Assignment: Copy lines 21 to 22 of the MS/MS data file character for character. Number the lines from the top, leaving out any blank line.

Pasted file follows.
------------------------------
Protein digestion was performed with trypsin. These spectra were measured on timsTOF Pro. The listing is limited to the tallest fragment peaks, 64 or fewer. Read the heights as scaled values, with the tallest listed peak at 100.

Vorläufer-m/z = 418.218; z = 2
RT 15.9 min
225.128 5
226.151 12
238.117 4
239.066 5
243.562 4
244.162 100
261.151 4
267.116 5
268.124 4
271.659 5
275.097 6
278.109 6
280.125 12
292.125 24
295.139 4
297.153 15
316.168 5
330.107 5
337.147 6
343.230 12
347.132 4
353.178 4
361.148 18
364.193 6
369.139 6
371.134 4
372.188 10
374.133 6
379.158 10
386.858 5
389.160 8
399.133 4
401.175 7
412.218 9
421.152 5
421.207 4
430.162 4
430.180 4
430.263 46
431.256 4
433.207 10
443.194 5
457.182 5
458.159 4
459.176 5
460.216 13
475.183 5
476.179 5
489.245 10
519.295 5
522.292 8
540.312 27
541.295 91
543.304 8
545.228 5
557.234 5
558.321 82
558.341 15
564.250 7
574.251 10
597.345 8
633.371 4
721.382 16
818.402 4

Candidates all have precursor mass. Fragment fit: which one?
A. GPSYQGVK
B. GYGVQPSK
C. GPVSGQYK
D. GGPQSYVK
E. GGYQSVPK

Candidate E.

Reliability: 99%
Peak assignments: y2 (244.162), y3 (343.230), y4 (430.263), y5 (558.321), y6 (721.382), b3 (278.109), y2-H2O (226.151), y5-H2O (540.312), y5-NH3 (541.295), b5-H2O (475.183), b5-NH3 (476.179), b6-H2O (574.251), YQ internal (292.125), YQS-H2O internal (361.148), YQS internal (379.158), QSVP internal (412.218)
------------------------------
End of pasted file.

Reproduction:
330.107 5
337.147 6